OBJECTIVE: To determine rates of reportable bacterial infections among infants in New York City and identify populations at risk and preventable causes of morbidity. STUDY DESIGN: This retrospective cohort study matched live births in New York City from 2001-2009 to reported cases of bacterial infections among infants less than 1 year of age. Characteristics recorded on birth certificates were compared between infants with bacterial enteric infection, bacterial nonenteric infection, and no reportable bacterial infection...
July 2016: Journal of Pediatrics
Timothy Nguyen, Elaine Wong, Antony Pham
PURPOSE: To obtain student perceptions of team-based learning and compare the effectiveness of team-based learning and traditional lecture formats in a clinical pharmacology course for physician assistant (PA) students. METHODS: Clinical pharmacology is a course offered to PA students in their first year of training at LIU Brooklyn, Brooklyn, NY. In spring 2014, half of the course was offered in a traditional lecture format and the remaining half was offered in a team-based learning format...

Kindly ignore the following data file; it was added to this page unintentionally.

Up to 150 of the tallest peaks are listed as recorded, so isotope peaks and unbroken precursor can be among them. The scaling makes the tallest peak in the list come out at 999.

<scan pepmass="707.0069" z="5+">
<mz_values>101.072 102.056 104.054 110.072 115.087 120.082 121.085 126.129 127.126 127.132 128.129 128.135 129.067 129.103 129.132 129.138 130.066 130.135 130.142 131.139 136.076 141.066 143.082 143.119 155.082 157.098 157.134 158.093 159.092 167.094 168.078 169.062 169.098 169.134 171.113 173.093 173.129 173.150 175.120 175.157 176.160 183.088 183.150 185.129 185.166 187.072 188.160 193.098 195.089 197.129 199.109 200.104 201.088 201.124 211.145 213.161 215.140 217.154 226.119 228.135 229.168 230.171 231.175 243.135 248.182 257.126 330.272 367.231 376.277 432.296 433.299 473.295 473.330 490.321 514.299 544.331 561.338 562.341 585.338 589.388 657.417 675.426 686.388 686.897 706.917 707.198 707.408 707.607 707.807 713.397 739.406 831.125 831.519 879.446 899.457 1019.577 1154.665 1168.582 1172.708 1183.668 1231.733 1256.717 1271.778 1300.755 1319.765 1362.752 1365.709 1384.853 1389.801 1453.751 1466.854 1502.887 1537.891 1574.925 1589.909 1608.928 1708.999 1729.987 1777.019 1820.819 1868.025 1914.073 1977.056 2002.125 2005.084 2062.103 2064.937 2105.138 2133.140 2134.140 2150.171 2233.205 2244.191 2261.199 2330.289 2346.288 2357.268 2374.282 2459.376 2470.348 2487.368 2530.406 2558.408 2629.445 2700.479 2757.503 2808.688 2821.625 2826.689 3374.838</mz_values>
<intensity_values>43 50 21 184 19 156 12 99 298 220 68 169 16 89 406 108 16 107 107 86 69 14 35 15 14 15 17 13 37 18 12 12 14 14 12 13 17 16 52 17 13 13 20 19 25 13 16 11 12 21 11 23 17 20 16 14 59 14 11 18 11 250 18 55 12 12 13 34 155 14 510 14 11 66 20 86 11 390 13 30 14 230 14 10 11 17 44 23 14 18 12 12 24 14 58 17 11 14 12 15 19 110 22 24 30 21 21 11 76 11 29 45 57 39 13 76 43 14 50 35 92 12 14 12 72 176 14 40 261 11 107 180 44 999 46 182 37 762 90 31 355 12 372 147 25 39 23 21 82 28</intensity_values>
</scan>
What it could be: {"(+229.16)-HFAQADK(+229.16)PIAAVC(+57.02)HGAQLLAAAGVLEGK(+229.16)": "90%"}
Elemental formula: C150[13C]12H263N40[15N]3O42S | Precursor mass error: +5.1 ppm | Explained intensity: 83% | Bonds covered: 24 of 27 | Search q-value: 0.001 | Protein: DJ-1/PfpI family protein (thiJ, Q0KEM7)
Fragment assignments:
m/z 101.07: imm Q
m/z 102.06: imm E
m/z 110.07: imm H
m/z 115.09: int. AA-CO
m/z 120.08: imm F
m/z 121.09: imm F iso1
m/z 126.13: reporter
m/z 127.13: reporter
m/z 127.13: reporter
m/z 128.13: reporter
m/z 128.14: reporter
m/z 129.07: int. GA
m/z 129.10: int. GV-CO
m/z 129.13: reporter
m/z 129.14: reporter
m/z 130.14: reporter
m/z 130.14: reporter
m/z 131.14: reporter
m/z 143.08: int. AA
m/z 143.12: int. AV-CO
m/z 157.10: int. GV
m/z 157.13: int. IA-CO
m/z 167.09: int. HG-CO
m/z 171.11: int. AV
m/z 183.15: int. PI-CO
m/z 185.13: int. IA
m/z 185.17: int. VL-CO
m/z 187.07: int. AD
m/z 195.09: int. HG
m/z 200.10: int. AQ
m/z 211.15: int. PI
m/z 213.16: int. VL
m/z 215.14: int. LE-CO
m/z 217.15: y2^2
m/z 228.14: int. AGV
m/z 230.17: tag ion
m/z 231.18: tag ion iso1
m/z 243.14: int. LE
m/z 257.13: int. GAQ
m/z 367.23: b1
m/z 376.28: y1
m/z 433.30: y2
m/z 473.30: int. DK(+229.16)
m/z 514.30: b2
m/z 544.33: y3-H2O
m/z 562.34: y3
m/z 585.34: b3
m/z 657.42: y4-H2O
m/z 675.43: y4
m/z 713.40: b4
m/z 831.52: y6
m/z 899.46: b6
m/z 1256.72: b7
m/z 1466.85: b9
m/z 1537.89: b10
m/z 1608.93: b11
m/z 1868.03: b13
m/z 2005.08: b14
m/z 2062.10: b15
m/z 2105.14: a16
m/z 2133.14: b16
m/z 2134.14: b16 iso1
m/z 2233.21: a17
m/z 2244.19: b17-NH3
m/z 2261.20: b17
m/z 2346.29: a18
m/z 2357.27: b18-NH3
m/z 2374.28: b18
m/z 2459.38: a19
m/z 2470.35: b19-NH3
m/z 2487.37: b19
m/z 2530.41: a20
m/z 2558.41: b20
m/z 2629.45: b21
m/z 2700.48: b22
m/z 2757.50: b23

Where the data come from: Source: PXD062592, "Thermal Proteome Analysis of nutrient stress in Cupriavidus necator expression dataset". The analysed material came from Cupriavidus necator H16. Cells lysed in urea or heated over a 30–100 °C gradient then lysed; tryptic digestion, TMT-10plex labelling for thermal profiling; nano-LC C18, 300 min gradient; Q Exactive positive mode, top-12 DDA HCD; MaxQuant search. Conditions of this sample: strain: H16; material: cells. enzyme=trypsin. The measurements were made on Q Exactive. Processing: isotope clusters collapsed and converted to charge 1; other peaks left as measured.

March 2016: Journal of Physician Assistant Education
P Daniel, R Gist, A Grock, S Kohlhoff, P Roblin, B Arquilla
OBJECTIVES: The aim of this study was to describe an educational method teaching Disaster Medicine to American Emergency Medicine (EM) physicians and to evaluate knowledge attainment using this method. METHODS: This was an observational study using a pre-test and a post-test. A full-scale disaster exercise (FSE) was conducted at a large academic center with two hospitals in Brooklyn, New York (USA). Eighty-two EM residents (physicians in training, post medical school) participated in the study...
June 2016: Prehospital and Disaster Medicine
Haroldo V Ribeiro, Satyam Mukherjee, Xiao Han T Zeng
The idea that the success rate of a team increases when playing home is broadly accepted and documented for a wide variety of sports. Investigations on the so-called "home advantage phenomenon" date back to the 70's and ever since has attracted the attention of scholars and sport enthusiasts. These studies have been mainly focused on identifying the phenomenon and trying to correlate it with external factors such as crowd noise and referee bias. Much less is known about the effects of home advantage in the "microscopic" dynamics of the game (within the game) or possible team-specific and evolving features of this phenomenon...
2016: PloS One
Brooklyn Glaser, Esther Suter